When I heard about the sexual violence and death of a father and son in Tuticorin, Tamil Nadu from police brutality, I wanted to scream to everyone that why is it that we only focus on these grave issues only when someone dies and the news comes out?
Police Brutality in India is a rather age old concept and it is normalised in our culture, especially through cinema. Indian Film Industry has always glorified cops comparing them to God. There are so many films that follow the same pattern where the cops are corrupt but they still do good by killing the undertrials who are obviously the villains. Big stars of the industry play those cops hence validating the very offensive behaviour. However, a 2015 Tamil film Visranai by Vetrimaaran follows a story of four Tamil labourers who come to Andhra Pradesh for work only to be forced to accept a crime they never committed.
The film speaks out against the atrocities of authorities with it’s most honest portrayal of police brutality. The director doesn’t accuse any one state for being brutal but makes sure to put across the point that no matter where you are in this country, there are high chances you’ll be thrashed if you’re arrested no matter you’ve done the crime or not. And when it comes to brutality, even if one has done a heinous crime, the police has no right to beat one up.
Visaranai is based on the novel Lock Up by M. Chandrakumar which was first published in 2006 and won the Best Document of Human Rights’ Award the same year. The film itself went to win the Best Feature Film in Tamil at the 63rd National Film Awards. It was India’s official entry to the 89th Academy Awards for the Best Foreign Language Film.
The question that arises is if the film was acknowledged by the country to be an apt representation of police brutality, why are we, five years later, still protesting against the issue? Why is it normal for us to see Inspector Chulbul Pandey or a Rowdy Rathore or a Simmba beating up the accused in films and to top that, these films are commercially successful.
I revisited the famous scene from Gangaajal where Inspector Bacha Yadav and his colleagues pierce the eyes of the accused and pour acid on him and call it “Gangaajal” where the movie derives it’s title. I could not stop wondering why was it okay for the makers to show that scene without a warning on screens when the film released because it’s extremely violent, graphic, and outrageous as a group of men fight where one group feels authority over the other and to communicate it they diss each other’s mothers
All the films glorifying police brutality find their ways to put their women a few levels down their level. Sometimes, these women are rape or domestic violence survivors, which somehow makes them helpless, hopeless, and fragile. The saviour complex in these corrupt cop characters leads them to seek ‘revenge’ of the women and teh children.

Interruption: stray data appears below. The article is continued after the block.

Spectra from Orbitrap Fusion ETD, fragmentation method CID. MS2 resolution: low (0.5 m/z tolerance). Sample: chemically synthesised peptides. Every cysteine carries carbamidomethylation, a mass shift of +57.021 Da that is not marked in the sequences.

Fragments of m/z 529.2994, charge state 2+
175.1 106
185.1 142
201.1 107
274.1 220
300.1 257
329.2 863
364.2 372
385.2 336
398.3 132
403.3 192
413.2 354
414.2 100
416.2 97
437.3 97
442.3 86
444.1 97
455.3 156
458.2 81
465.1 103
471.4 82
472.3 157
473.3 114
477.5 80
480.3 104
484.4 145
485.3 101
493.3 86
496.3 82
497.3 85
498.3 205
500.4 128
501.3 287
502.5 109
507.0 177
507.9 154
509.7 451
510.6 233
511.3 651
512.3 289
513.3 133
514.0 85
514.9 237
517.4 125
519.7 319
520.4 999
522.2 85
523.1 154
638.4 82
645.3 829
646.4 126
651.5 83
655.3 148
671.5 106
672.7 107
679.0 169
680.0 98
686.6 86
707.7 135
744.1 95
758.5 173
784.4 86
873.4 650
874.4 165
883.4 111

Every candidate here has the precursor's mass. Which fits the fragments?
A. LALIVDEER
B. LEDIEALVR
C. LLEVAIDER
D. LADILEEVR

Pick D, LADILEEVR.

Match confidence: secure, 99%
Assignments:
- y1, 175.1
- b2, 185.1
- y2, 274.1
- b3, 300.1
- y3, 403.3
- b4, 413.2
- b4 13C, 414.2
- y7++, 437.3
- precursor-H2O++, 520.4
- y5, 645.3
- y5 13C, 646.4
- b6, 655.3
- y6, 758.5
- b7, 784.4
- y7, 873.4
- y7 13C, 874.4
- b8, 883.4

Visaranai too, talks about how police stations are filled with men showing their power over each other. We see a female police constable trying to help Pandi and Murugan, the two of four protagonists by giving them her phone to call someone before the policemen kill them.
We also have Shanthi, a rich cop’s househelp who asks Pandi for help and confides in him that she feels uncomfortable at their house when the cop’s wife is away indicating she may be getting molested by him. It is appreciable how Visaranai bring this shift into the generalised narrative that cops are the saviour of women and the society.
The film also focuses on the undertrials’ inherent innocence and honesty. Pandi, Murugan, Afzal, and Kumar are poor migrant labourers who sleep in a park and night and work all day. They are given a choice to accept the crime but it’s Pandi who decides to not accept it even after all the torture.
It takes a lot from them to finally accept it only to speak out in the court as the magistrate asks them if they plead guilty. They begin to cry, wail, and show the marks on their body from all the beating considering that to be the last chance for them to prove their innocence. In this very system, even the police officers are not safe, and the film does sheds some light on it. The ongoing corruption, power play, and even a mere rivalry hurts those in authority as well since the esictence of heirarchy.
While Visaranai is an important watch, it might still trigger people due to the nature of subject. It does consist of violence and death from violence, but it still remains if not completely, but mostly a true account of police brutality. Watching this film could give one a closer look to how unfair treatment by police authorities can lead to humiliation and death and it seldom comes out in the open yet known by everyone, normalised by the media.
There’s a famous quote by Roman Poet Juvenal in his satires “Quis custodiet ipsos custodes?” which translates to “who will watch the watchmen?” and one could also find this quote on the Mahim pipeline of Mumbai, which could be seen from Mahim Causeway. Our country does question the wrong, but let’s hope we stay consistent.
You can watch Visaranai on Netflix.